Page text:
Why I write science fiction

WHEN people sometimes ask me why I write science fiction, I know there is a question behind the question. Often it is, ``Why are you engaged in such a trivial occupation?'' Of course, much science fiction is trivial, just as much of any art form is, popular or not. But as books like ``1984'' indicate, science fiction is one of the central means by which our dynamic culture examines its present directions and the implications of its rush of changes. I can remember, some years ago now, when the mainstream fiction caused real excitement. A wide spectrum of people looked forward to the latest Hemingway or Faulkner novel, read it, and discussed it. Television has much dampened that enthusiasm. But it truly still exists in science fiction, which has a lively readership as well as a great many fans.

There is a difference between readers and fans. The former may read science fiction occasionally or voraciously, but their interest is chiefly in reading. The fans form societies, dress as characters from their reading, hold lively conventions, and use the literature as a social focus. They invite writers to their gatherings regularly, not as exalted persons, but as people with whom they want to mingle. In fact, science fiction is the only branch of the arts today that behaves this way.

Frederick Pohl, a current science fiction great, once remarked that science fiction readers can take anything. This is true. That means, of course, that they accept a lot of inferior writing, the kind present in any genre, especially a popular one. But they are also willing to entertain any idea -- at least to squint at it with verve and intelligence. This un-limitedness of science fiction is one of its main attractions.

Time travel, space travel, mul-tidimensional universes; the implications of organ transplanta-tion, genetic modification, further evolution of human kind; studies of various social and religious schemes, of utopias, and dystopias, of life after industry or nuclear war has laid waste to the environment, of energy loss or the results of unlimited energy; encounters with the alien, both humanoid and unimaginable -- all these subjects come into discussion in dramatic, human terms, with their human impact examined.

Kurt Vonnegut's ``chrono-synclastic infundibulum'' enabled him to examine, in his novel ``The Sirens of Titan,'' the concept of simultaneity, that is, the notion that all events, past, present, and future, are going on now. It is an old idea. But Vonnegut's treatment of it makes many of its implications vivid and immediate.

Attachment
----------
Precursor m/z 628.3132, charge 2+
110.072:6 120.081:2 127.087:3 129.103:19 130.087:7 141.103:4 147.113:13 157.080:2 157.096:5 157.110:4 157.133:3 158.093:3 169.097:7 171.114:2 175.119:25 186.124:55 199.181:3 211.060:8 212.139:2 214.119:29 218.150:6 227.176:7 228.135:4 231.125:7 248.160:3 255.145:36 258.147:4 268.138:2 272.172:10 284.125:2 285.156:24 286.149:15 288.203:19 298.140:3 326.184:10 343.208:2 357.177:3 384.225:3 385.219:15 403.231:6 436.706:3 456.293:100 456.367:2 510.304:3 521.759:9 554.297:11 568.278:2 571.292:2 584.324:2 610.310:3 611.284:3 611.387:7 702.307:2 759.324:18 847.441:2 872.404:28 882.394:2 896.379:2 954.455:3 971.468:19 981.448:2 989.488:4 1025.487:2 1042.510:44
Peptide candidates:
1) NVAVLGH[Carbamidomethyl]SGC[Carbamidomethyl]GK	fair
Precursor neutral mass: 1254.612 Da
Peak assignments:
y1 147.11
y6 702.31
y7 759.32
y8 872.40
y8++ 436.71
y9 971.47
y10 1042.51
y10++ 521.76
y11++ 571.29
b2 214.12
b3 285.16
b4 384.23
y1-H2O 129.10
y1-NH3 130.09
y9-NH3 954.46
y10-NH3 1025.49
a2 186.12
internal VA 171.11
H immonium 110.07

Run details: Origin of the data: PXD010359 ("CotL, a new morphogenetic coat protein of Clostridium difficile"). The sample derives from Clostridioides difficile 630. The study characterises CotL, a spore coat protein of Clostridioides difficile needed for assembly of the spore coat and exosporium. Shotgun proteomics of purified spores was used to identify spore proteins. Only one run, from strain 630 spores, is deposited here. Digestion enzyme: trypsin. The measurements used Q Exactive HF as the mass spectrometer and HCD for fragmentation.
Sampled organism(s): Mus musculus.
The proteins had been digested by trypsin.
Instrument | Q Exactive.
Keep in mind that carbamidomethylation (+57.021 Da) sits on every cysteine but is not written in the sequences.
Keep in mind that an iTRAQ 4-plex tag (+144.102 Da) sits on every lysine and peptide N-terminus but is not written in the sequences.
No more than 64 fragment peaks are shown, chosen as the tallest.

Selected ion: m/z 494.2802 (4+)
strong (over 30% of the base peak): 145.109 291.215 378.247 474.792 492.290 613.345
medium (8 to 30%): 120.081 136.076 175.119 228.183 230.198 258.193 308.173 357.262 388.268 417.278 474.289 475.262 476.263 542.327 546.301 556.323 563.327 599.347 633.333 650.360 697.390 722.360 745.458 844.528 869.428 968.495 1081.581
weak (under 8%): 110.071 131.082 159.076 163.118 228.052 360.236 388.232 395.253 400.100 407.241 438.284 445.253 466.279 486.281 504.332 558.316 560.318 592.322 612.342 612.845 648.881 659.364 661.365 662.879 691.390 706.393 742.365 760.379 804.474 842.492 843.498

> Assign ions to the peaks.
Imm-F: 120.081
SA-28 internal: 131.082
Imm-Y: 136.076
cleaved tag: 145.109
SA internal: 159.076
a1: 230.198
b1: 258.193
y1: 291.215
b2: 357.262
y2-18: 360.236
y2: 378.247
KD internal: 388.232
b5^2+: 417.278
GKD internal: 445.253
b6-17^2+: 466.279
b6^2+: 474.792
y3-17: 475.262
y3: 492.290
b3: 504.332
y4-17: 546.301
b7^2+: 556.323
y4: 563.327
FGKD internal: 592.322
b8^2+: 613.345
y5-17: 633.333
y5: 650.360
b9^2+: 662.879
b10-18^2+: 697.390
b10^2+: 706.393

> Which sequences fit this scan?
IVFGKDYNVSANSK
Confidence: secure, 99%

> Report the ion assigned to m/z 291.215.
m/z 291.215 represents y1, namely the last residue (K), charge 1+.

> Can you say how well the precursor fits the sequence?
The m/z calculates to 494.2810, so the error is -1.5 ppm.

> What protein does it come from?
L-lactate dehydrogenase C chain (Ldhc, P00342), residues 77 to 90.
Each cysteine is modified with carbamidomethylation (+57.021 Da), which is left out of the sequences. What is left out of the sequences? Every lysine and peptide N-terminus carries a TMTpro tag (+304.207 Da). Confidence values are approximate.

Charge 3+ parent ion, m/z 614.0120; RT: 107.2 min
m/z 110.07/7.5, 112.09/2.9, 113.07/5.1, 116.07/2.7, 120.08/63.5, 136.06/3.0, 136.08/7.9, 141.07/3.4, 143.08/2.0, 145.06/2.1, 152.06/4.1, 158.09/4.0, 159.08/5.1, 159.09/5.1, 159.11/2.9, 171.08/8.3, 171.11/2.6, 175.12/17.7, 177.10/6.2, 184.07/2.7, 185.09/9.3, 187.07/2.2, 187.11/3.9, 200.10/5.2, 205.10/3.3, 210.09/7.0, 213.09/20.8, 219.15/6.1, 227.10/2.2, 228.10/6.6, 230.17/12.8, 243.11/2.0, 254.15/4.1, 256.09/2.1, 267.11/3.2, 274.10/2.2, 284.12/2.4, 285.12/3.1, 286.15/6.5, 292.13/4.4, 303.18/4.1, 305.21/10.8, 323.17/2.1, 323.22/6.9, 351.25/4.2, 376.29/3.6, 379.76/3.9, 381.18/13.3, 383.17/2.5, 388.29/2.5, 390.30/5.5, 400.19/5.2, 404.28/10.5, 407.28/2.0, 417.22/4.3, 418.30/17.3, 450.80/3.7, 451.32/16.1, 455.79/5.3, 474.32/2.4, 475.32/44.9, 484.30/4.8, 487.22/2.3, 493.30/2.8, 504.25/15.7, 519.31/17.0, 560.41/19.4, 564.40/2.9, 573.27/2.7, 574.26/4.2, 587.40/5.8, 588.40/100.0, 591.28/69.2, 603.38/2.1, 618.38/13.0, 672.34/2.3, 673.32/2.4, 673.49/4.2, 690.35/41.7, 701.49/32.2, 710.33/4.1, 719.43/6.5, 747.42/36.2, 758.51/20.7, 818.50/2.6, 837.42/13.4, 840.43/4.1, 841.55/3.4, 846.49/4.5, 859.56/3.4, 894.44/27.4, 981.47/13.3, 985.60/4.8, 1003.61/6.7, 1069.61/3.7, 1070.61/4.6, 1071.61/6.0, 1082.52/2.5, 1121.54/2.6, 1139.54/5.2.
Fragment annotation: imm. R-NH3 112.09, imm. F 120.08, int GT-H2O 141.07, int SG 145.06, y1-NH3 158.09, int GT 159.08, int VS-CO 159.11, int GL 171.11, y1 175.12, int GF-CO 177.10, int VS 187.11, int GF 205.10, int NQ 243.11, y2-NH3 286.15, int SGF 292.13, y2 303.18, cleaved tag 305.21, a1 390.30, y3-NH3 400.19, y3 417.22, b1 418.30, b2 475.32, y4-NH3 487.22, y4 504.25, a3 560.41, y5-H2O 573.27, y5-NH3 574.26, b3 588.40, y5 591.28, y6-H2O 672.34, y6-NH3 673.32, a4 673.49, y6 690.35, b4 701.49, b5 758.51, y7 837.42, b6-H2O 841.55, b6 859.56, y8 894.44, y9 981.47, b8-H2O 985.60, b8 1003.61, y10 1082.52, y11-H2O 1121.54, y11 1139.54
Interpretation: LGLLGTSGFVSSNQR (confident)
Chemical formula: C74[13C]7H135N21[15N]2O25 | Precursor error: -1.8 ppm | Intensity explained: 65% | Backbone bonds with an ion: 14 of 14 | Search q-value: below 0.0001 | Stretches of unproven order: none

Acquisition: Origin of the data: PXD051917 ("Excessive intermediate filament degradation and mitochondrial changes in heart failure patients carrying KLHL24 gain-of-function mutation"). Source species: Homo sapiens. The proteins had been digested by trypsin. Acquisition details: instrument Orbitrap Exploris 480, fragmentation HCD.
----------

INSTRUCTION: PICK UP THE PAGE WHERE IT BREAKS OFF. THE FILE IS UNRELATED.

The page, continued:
In writing science fiction, one is liberated from the need to make one's characters talk accurately as they would have in Brooklyn in 1920 or London in 1720. At its best it is a literature of ideas, more abstracted than mainstream fiction, more focused on a philosophical design or the implication of some human practice.

The real problems of real space travel -- something we as a society are beginning to undertake -- are understood much more clearly because of many stories inquiring into them than would otherwise be the case.

Curiously enough, though, much science fiction is about things very close to home. For a long time I congratulated myself that my fiction lay far in the future and interested me as stories and ideas. Then I discovered to my amazement it was really a metaphorical discussion of things very immediate.

By means of science fiction, it is easy to abstract any problem or interest for discussion. Planets make nice microcosms. Aliens enable us to discuss encounters with otherness. Through dys-topias we can examine the government of our own cities. Robots and other devices tell us much about the machines with which we interface daily -- and about our friends.

For my part, I think I understand many things much better from having written the Pelbar novels, concepts about patterns of social organization and their consequences, about the way our societies can entrap us into modes of thought unnatural to us, as well as enhancing other kinds of thinking. I understand more clearly the forces that create an arms race and the qualities of forgiveness and forbearance that alone can halt it. The human dimension of the future is much richer to me, and individual people far more precious, each one more obviously a unique jewel.

Of course, many such insights can be gained from writing any kind of fiction. But science fiction has the advantage of being popular, that is, allowing one to speak to many people. And it bristles with ideas. It allows one to be recklessly responsible, wildly sober, to sit at home in one's study among the planets, to converse with the future, to domesticate the extravagant thought. All of those things are really an educative pleasure.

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